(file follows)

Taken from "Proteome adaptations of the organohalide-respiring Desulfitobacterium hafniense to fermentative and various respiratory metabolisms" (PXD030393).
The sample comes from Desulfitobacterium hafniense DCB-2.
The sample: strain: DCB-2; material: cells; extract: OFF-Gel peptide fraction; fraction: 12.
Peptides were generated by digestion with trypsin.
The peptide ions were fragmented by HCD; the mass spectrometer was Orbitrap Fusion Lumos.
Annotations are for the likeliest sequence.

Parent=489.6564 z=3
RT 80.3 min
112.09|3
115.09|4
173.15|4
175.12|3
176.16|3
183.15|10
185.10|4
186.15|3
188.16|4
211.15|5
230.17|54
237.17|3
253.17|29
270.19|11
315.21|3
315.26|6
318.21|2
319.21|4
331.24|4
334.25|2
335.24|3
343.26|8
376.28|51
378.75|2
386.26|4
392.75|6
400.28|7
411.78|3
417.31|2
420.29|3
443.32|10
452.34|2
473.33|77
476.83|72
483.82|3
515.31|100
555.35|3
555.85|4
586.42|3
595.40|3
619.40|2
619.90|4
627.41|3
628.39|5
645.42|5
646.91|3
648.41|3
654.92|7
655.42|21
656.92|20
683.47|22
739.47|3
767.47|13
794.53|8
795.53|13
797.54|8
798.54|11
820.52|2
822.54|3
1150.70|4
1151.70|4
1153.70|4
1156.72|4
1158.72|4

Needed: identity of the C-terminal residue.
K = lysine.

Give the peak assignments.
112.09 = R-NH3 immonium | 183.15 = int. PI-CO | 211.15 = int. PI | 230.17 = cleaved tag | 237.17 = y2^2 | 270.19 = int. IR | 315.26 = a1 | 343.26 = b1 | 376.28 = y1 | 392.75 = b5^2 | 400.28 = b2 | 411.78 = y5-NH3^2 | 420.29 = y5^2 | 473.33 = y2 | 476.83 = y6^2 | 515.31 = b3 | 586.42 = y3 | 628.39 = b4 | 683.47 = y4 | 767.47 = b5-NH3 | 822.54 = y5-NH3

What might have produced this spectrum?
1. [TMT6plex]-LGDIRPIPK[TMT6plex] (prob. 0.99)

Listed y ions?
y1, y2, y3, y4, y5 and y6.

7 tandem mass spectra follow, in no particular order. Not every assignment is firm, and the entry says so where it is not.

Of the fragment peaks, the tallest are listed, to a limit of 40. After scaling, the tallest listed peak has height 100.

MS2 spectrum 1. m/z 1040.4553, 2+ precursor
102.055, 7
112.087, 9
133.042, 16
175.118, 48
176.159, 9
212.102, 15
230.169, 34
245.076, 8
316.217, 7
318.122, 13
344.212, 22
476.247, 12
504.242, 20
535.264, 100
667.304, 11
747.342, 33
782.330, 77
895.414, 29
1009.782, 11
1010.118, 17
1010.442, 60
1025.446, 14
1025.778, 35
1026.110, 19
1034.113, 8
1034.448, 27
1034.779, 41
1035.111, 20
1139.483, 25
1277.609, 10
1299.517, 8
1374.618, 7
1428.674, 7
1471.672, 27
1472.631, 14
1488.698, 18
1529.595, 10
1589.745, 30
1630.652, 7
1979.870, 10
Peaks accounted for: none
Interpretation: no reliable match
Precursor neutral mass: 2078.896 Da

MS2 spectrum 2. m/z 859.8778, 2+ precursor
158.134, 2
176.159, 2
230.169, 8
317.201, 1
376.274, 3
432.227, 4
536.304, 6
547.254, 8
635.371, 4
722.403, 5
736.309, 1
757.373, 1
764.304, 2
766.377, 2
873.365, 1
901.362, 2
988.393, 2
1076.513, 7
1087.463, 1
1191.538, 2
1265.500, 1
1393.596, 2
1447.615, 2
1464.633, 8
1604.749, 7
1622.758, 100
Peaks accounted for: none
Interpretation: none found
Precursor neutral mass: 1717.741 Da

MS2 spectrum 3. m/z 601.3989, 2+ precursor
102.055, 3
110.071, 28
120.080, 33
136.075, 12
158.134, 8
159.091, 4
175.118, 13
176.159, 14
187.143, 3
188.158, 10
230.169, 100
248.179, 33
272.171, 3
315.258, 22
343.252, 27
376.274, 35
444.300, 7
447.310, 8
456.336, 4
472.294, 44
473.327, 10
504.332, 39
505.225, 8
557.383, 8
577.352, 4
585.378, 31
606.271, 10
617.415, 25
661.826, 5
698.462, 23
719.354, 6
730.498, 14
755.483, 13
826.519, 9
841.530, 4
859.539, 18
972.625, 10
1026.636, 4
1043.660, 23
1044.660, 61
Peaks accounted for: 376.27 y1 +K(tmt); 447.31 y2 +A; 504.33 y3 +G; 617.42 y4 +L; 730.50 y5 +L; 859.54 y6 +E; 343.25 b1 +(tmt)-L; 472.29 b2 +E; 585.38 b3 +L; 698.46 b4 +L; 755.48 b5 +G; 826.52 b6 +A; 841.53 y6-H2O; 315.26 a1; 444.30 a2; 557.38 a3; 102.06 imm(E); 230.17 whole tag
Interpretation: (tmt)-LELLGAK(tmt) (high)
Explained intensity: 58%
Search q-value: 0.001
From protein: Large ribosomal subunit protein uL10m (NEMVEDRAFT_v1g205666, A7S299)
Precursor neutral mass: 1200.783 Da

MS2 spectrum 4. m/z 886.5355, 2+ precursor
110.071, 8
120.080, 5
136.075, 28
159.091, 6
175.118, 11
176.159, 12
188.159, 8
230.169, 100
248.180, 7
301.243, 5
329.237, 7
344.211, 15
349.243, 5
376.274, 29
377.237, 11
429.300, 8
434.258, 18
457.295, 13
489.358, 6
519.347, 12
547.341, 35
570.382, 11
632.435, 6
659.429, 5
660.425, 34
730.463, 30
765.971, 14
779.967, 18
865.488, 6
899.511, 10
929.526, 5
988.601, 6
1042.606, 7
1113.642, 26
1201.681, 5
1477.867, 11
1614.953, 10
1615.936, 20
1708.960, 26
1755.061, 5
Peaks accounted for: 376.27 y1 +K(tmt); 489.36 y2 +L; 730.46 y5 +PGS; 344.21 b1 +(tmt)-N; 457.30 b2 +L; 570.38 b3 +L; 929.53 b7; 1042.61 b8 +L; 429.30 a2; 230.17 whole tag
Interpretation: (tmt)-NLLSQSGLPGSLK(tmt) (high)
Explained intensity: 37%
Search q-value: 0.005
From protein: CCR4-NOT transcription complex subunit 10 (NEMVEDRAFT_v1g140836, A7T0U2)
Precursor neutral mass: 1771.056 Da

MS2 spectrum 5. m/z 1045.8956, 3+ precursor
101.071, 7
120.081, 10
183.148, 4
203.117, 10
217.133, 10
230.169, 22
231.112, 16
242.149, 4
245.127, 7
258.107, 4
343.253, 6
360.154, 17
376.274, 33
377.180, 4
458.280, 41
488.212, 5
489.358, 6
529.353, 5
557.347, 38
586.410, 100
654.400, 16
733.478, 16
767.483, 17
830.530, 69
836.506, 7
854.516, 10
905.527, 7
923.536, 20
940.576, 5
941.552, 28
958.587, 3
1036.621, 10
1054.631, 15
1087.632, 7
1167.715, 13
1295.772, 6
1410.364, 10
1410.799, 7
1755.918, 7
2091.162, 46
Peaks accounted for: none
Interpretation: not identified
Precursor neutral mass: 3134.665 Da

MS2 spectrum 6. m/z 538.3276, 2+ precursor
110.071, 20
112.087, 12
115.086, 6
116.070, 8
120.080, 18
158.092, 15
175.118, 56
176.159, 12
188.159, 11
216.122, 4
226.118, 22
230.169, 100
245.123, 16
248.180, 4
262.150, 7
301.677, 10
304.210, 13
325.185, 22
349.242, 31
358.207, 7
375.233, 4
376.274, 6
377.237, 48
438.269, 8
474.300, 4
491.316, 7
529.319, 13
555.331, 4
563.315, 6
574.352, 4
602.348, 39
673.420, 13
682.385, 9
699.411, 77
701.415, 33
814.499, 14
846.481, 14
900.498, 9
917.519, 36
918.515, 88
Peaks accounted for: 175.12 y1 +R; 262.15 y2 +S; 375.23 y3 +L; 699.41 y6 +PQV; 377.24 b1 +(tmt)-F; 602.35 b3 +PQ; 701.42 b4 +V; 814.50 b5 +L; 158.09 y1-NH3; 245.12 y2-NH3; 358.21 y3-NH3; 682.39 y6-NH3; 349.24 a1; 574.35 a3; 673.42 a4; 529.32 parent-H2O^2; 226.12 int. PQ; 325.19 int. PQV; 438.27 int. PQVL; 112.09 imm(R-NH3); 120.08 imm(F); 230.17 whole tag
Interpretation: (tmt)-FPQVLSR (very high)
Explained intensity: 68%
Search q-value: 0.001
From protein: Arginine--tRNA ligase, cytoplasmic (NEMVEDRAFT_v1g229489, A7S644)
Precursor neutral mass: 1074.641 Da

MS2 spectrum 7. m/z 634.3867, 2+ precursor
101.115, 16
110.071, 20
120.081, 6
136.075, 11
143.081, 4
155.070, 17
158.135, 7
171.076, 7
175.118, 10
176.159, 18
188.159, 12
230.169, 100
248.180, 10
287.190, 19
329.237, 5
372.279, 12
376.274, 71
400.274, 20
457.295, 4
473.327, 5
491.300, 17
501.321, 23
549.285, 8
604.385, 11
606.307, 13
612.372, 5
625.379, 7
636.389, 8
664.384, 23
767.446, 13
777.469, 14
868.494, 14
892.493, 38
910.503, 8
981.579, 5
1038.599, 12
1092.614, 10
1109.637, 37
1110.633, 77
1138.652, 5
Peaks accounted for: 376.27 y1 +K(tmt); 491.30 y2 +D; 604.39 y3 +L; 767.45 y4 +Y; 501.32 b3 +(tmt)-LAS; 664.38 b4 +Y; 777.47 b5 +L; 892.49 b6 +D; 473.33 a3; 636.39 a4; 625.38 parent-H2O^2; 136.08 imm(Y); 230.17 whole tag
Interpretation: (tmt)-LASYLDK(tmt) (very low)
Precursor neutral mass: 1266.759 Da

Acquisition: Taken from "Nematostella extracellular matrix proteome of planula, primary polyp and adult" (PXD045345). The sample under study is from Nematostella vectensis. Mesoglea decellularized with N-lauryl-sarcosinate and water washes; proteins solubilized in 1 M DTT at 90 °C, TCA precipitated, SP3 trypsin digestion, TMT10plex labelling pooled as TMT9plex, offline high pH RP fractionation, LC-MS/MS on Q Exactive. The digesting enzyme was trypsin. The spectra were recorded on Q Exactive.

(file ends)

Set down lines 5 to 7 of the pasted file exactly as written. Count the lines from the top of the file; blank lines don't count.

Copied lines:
The peptide ions were fragmented by HCD; the mass spectrometer was Orbitrap Fusion Lumos.
Annotations are for the likeliest sequence.

Parent=489.6564 z=3